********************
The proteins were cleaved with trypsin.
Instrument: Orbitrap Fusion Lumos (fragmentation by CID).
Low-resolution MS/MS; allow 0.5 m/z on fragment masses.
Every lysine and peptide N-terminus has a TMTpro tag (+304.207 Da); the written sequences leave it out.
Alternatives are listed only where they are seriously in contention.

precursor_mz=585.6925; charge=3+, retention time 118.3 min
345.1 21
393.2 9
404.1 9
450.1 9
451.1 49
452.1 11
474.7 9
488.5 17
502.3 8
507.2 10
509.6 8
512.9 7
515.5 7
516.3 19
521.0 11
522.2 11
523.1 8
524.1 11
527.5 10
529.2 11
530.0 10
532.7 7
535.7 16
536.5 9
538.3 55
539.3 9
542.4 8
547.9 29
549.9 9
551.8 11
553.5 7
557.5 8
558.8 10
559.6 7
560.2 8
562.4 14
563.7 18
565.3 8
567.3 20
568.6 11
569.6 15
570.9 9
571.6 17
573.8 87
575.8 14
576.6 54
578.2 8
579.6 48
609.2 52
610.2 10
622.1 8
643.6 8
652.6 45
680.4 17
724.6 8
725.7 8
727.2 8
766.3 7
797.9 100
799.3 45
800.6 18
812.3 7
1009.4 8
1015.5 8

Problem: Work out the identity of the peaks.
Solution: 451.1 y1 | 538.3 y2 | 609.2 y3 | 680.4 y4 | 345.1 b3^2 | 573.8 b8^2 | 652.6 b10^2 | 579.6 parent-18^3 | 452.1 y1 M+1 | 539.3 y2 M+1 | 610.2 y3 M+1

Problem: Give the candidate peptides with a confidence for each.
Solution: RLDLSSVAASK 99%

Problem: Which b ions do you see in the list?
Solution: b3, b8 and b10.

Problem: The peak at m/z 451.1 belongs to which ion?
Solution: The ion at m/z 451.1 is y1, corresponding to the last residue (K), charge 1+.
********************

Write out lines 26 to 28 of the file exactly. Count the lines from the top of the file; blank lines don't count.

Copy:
529.2 11
530.0 10
532.7 7